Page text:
Heroin, cocaine and 'crack' cocaine are now considered to be the most powerfully addictive drugs Western society has ever had to confront. In the inner city areas of the United States, and now in Europe, illicit drugs are generating an unprecedented wave of violence and social disruption. The impact of the dramatic increase in the importation of concealed illicit drugs into the UK over the last few years has prompted a critical appraisal of current technology for the detection of such drugs of abuse. The proliferation of illicit drugs, explosives, new technologies, and expertise increases the potential for drug smugglers and terrorists to evade our existing countermeasures at points of entry to and exit from the UK. Present methods for the detection of illicit drugs and explosives leave much to be desired. To allow analysis to occur in the 'field' there is an urgent need for the development of on-site testing. To address this challenge, we are aiming to develop novel inexpensive sensors to rapidly and effectively detect particulate drugs and explosives.

We have identified microbial enzymes that have high activity and specificity towards illicit drugs and explosives and have shown that these enzymes can be used as recognition components in sensors. The challenge is to incorporate these enzymes into sensor configurations that retain the enzyme activity while allowing the sensor to work in air as a particle or vapour detector. Originally, we proposed to use ionic liquids (IL) as solvents for the enzymes and cofactors because they have effectively zero vapour pressure, so would not evaporate even when deposited as a very thin (sub-micron) liquid film. We have shown during the course of this project that the enzymes required to detect the analytes of interest are not functional in ionic liquids containing less than ~ 40% water. This has forced a major change to the objectives and methodology of the project. To continue to use ionic liquids would have required the identification of a hydrophilic ionic liquid that would permit the enzymes to function with low water content and would be sufficiently hydrophilic to retain the water even when exposed to air. Given the vast range of possible ionic liquids, this was felt to be infeasible. Once the problem of enzyme instability in ILs was discovered, other hydromimetic liquids such as glycerol, ethanediol and propanediol were tested as enzyme solvents. These liquids would not form stable thin films as their vapour pressure was far too high.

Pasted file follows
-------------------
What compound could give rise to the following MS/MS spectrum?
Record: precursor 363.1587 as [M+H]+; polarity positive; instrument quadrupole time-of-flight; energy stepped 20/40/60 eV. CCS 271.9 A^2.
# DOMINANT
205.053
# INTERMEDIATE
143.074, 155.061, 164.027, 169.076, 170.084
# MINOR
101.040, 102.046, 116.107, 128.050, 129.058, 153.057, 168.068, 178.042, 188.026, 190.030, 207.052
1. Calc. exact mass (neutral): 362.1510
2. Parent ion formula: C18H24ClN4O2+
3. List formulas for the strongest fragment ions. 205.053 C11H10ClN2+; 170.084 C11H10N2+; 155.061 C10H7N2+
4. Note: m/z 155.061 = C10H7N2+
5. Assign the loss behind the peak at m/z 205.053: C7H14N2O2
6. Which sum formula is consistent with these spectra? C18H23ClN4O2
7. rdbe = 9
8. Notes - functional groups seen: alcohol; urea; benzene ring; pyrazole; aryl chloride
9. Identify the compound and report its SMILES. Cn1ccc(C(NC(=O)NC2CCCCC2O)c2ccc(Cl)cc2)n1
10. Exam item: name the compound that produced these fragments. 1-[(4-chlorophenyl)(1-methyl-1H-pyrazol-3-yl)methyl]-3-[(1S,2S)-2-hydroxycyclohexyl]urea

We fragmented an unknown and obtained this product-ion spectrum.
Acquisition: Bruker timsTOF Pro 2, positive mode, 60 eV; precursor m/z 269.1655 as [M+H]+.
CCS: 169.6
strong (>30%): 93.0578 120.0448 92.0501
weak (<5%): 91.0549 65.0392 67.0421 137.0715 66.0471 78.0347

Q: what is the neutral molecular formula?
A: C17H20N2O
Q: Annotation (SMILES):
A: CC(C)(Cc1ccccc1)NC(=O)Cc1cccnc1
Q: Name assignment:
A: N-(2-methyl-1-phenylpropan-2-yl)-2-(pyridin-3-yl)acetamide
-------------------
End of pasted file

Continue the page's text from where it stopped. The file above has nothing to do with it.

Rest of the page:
To overcome these problems, the enzymes would be kept in an aqueous environment but would be separated from the sample by a membrane or by entrapment in a hydrogel which would then be covered by a hydrophobic ionic liquid. The IL would solubilise the analytes and allow them to diffuse to the aqueous enzyme layer while acting as a barrier to the evaporation of water.

We propose to utilize a unique collaboration between Dstl, PSDB, RTIL producers Bioniqs Ltd., and a multidisciplinary team of academics with expertise in enzymology, ionic liquid chemistry and sensor technologies to develop a commercially viable enzyme-based, prototype handheld biosensor for the detection of particulate illicit drugs and high explosives.
StatusFinished
Effective start/end date18/12/0617/12/10

Award relations

Advance optical waveguide biosensors for the detection of illicit drugs and explosives

Bruce, N. C.

BBSRC: £302,859.00

18/12/0617/12/10

Award date: 21/07/06

Award: UK Research Councils

Project relations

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Impacts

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    Impact: Technological